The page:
Cost per mille (CPM), is a commonly used measurement in advertising. It refers to the cost an advertiser pays for one thousand views or impressions of an advertisement. Like any metric, benchmarks can be helpful to guide your experiments and success.
For growth marketers looking for a “good” CPM rate, how you define “good” could depend on your industry and where you are in your online advertising journey. It also primarily depends on whether you’re a buyer or seller.
Typically when we run ads we see CPMs range from $7–15. This tends to be higher than other advertisers because we like to use very small, targeted groups. The more targeted (specific) the group of people you’re advertising to, typically the more you’ll end up paying. We’ve seen CPMs as low as $1.50 to just advertise to anyone in the network.
The first time we ran ads in our mobile app, we made $0.20 CPM. That was pretty depressing, especially given that we were coming from the buyer’s side. We’d consider anything over $5 CPM “good” on the seller side, and have seen the metric go up to $15 CPM for incentivized video ads (e.g. when you’re in a game and you get coins for watching a video).
Top of funnel metrics are levers to pull when thinking about how to optimize your overall funnel. Here are 5 things you can do to improve your CPM rate.
Think strategically about placement. Where your ads are matter a ton. For example, if you’re a B2B SaaS product that sells to engineers it might not make sense to advertise on places your audience isn’t likely to be. For example, we recently ran cross-channel tests for a customer that sells to engineers. We learned LinkedIn isn’t a top-performing channel for them. We learned engineers get hit up on LinkedIn from recruiters on a regular basis (maybe a little too much?) and therefore don’t spend a lot of time on the platform. Instead we focused on more niche channels like Stack Overflow.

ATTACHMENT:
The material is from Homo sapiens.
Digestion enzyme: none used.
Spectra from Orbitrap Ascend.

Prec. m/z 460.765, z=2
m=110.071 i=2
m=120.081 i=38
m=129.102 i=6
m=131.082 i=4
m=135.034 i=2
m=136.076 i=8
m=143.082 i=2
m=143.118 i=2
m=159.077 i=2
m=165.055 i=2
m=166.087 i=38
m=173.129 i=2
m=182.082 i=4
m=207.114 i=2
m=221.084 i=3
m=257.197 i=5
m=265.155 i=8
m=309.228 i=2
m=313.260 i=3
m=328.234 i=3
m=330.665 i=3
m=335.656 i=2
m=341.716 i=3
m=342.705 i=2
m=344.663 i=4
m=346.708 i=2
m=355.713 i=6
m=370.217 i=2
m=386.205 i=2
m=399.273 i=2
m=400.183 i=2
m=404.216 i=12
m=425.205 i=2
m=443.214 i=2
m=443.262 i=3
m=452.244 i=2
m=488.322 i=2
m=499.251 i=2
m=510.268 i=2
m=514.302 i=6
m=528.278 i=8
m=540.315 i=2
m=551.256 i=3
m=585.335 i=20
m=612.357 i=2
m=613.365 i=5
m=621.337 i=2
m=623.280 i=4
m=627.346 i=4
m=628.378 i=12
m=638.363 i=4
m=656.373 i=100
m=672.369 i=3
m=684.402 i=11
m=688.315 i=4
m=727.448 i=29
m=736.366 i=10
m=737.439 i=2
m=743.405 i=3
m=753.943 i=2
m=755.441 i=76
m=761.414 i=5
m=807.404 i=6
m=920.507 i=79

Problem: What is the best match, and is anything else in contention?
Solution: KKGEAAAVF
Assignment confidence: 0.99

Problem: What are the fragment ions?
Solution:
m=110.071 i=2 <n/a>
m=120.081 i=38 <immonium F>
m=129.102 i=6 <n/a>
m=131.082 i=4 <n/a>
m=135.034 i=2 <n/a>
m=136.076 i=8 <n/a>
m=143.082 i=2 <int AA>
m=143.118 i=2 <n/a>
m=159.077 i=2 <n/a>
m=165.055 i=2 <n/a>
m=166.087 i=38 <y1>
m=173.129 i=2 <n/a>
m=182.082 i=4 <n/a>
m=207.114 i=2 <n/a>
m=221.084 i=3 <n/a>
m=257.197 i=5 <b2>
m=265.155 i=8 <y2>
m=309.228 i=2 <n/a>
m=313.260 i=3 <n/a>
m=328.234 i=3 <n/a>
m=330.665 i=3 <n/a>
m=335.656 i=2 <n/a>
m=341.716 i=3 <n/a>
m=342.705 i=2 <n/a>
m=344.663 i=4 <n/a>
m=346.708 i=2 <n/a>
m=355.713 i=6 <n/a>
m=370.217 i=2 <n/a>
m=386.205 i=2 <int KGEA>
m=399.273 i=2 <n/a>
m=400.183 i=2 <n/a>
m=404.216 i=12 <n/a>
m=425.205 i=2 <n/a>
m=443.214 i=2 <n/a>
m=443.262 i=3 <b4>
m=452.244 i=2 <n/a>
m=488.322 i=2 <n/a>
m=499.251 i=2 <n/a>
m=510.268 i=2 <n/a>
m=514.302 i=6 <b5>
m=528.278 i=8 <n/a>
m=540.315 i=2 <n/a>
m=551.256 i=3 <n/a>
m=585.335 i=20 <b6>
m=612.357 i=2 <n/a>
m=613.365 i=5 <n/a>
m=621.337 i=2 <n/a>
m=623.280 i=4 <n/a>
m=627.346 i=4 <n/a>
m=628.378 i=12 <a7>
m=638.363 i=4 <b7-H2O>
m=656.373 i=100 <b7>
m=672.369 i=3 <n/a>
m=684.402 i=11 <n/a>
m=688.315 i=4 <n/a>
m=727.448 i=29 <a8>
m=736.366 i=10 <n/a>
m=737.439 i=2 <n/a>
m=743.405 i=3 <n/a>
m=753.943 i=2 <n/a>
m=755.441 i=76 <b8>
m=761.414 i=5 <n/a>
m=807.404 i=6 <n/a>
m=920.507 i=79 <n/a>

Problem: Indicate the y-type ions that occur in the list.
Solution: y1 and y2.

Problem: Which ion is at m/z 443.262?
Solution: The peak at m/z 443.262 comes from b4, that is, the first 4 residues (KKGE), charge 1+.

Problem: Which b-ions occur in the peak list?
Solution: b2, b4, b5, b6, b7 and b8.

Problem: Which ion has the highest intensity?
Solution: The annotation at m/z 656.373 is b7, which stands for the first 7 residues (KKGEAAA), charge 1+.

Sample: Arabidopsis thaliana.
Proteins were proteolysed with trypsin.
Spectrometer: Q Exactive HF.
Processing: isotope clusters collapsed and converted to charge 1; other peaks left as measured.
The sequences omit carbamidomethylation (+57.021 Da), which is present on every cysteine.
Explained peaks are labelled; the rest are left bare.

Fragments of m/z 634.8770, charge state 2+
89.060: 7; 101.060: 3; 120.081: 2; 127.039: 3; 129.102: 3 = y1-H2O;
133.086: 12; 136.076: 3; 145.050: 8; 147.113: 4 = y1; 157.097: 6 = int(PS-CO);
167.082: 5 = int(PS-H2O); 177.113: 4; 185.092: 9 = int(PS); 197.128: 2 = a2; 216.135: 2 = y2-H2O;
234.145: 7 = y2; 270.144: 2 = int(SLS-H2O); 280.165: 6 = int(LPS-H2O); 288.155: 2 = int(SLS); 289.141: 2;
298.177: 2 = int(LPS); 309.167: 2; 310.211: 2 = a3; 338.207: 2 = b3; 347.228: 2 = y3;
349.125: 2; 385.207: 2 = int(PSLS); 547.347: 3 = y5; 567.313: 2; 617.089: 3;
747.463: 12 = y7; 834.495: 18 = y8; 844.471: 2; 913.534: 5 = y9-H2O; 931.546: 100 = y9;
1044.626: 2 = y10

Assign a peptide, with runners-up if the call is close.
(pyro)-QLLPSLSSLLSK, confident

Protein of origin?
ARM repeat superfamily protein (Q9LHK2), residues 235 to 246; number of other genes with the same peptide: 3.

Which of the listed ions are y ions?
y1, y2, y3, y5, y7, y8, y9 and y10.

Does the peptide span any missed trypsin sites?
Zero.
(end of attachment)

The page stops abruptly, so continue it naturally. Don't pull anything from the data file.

Check that your geo-targeting isn’t too narrow or broad. Your location targeting should be wide enough to reach the appropriate audience, but narrow enough to exclude irrelevant audiences.
Test and understand performance based on device placement. For example, if you have a desktop app or e-commerce store and a not-so-friendly mobile UX, does it make sense to run ads only on desktop?
Understand and prepare for the impact of seasonality on CPMs. For example, in November and December when the gifting industry and e-commerce starts ramping up spend you can expect CPM rates to push up. If your industry has its own seasonal impacts you can forecast and plan with the expectation that the market will have less supply and more demand.
At Lightning AI we prefer to focus on optimization metrics further down the funnel, such as a monetization event like purchase, or at least a signup, registration, or install event. Here are few examples of events down the funnel that should carry more weight in evaluation funnel metrics: Cost Per Lead Cost Per Install Cost Per Unique Purchase Lifetime Value to CAC ratio ROAS (return on ad spend).
A “good” CPM rate can really be anything that results in acquiring more customers at a price that helps your business reach profitability in the smallest possible time period.